Most investors will be familiar with the concept of currency
exposure, with constantly changing exchange rates affecting the
cost of investing in international stocks. These same issues also
affect companies that operate internationally. So what effect do
currency fluctuations have on company profits, and what are they
doing to insulate themselves? In this extract from the
Modern Wealth Management blog, we take a look at this
International firms vs international
Companies with overseas branches, or those that trade
internationally, are at the mercy of global currency fluctuations.
As is the case with private investments, changes in conversion
rates can wipe out profits or increase gains.
When a firm has shareholders to report to, and the figures can
run into millions, then it can have a serious impact on profits and
losses. The rapidly changing currency landscape can have the
potential to make businesses reluctant to set firm figures in
contracts months before a deal takes place. If a US-based firm
makes EUR 10 million, they can end up with much more or less than
they thought depending on the movement of the EUR/USD exchange
rate. For example, in June 2011 it would have been worth $14.4
million, but in June 2012 it would have been worth $2 million
These issues also exist when discussing contracts with
international clients. Although something may seem like a good deal
when it is first written down, it can turn bad a few months later
when the contract is fulfilled.
A study by SunGard Data Systems polled 275 US businesses of
various sizes. It found that 59 per cent of those surveyed had seen
a loss or gain of more than five per cent as a result of currency
fluctuations in the previous year.
"The majority of corporations are in the business of doing
business, producing and manufacturing, not hedging currencies,"
said Paul Bramwell, a senior vice president of Treasury solutions
at the AvantGard unit of SunGard. "A lot of companies were caught
unawares by volatility."
He explained that looking at where the exposure lies instead of
waiting for quarterly results to discover the impact of
fluctuations was a better approach, although he conceded that this
is a stance more and more firms are taking.
The impact on real businesses
Therefore, organisations have to evaluate the risks of doing
business on an international level. But it doesn't always work in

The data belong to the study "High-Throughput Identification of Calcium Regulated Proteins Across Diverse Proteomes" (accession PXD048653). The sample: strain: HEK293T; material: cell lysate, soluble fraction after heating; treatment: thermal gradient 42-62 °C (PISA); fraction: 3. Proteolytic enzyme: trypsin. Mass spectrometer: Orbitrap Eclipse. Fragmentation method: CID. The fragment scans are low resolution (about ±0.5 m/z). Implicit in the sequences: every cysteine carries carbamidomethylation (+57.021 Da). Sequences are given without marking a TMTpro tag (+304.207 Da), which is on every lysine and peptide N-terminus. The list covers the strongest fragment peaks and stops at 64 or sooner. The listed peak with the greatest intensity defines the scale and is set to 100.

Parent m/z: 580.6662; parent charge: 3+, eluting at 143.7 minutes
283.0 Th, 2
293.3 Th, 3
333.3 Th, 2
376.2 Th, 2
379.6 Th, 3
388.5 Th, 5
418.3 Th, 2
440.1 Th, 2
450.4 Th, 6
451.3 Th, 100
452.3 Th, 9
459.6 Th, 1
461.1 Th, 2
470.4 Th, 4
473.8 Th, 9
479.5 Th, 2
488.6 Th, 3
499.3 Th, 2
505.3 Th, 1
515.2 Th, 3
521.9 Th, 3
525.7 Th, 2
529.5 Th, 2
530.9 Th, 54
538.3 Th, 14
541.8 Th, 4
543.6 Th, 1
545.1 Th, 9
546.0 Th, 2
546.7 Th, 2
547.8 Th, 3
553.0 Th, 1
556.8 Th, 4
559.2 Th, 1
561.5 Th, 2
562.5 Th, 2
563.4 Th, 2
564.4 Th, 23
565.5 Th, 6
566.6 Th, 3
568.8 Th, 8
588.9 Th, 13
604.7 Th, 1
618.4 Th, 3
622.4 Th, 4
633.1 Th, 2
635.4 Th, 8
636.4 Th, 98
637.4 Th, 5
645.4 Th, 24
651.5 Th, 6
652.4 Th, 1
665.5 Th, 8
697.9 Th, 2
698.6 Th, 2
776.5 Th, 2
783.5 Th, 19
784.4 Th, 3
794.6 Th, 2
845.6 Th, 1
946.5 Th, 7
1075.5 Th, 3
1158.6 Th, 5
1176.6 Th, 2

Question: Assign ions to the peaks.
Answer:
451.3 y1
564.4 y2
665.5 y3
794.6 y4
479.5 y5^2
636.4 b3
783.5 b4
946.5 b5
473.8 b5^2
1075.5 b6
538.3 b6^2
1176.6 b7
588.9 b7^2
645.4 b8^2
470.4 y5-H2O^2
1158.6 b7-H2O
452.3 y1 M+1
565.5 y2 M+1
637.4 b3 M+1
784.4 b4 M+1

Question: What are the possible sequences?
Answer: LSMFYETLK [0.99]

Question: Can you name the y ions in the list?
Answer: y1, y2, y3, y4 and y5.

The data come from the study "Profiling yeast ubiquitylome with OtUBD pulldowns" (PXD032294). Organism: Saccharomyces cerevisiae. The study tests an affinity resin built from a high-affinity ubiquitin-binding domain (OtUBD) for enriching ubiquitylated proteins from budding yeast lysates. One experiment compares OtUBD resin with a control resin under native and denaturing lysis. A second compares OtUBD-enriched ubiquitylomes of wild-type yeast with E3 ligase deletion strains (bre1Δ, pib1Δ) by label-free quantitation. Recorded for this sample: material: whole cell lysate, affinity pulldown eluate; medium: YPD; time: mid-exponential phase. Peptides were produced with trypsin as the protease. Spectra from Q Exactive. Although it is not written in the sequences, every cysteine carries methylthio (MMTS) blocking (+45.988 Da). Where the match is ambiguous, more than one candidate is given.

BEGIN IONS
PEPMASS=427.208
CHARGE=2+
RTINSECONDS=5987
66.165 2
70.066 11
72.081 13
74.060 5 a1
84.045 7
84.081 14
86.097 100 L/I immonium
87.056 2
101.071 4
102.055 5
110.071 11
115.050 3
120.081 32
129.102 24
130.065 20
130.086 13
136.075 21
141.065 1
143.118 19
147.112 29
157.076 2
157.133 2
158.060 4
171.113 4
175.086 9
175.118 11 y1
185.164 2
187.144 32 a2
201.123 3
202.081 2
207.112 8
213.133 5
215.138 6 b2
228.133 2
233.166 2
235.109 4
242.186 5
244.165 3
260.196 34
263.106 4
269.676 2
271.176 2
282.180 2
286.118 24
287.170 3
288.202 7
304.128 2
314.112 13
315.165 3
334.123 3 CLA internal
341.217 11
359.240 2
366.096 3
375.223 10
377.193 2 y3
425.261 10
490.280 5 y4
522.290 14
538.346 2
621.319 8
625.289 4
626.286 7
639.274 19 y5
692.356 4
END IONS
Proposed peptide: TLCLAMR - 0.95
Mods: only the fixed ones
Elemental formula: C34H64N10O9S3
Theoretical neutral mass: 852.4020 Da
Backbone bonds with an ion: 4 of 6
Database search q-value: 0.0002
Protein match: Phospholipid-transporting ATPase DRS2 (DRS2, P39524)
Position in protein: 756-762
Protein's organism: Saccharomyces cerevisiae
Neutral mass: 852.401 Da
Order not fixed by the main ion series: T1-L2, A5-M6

their favour. For instance, McDonald's saw sales in Europe increase
in 2011, but the yearly profits were actually down as a result of a
weakening euro. Indeed, some experts think investors should be
cautious this year too given that the US dollar has strengthened so
much recently and is expected to continue doing so. As McDonald's
generate nearly three quarters of its profits overseas, this could
be an issue if they have not hedged.
Another recent example of this happened at eBay, with CFO Bob
Swan admitting that currency fluctuations will hit the bottom line
by around three points in 2012. Ralph Lauren reported that although
currency changes have gone in its favour so far in 2012, it expects
a turnaround in fortunes in 2013.
"Foreign currency effects are estimated to negatively impact net
revenue growth by approximately 200-300 basis points in the first
quarter," the company stated.
What can firms do?
As with private investors, business essentially have four
options to counteract their currency exposure.
The simplest approach is just to monitor the changes, and this
can be the best option if companies do not think that they are at a
particularly high risk from exchange rate fluctuations.
Another option is to lock into an exchange rate for a fixed
period of time by setting up a forward contract. If the exposure
estimates are correct, this can be a beneficial approach. Some
businesses will also purchase currency in advance if they know that
they will be making big purchases and are concerned about
A third option is to hedge against this exposure via
derivatives. Although this may be the most complicated option, it
can be effective in limiting exposure to volatility. It can also
give a clearer picture of how a company's overseas operations are
Finally, firms can choose to manage their currency exposure
through business practices. Having a truly international company
can help with this as, theoretically, losses made when one currency
falls will be recovered when another rises. Where contracts are
concerned businesses can also set up clauses that reduce this
exposure. In many cases this comes in the form of an agreement to
protect the client and the company should exchange rate movements
exceed the agreed-upon level. Some businesses also agree on setting
all contracts in their core currency, protecting them from any
exposure as they will always be paid the same relative amount.
Dealing with currency exposure is all about managing risk, as
fluctuations are by their very nature unpredictable. However, while
private investors only have their own savings to worry about if
they fail to manage this risk appropriately, businesses face angry
shareholders and a drop in share value - as well as a drop in
This is part XIV of a series powered by Saxo Bank's Modern
Wealth Management team.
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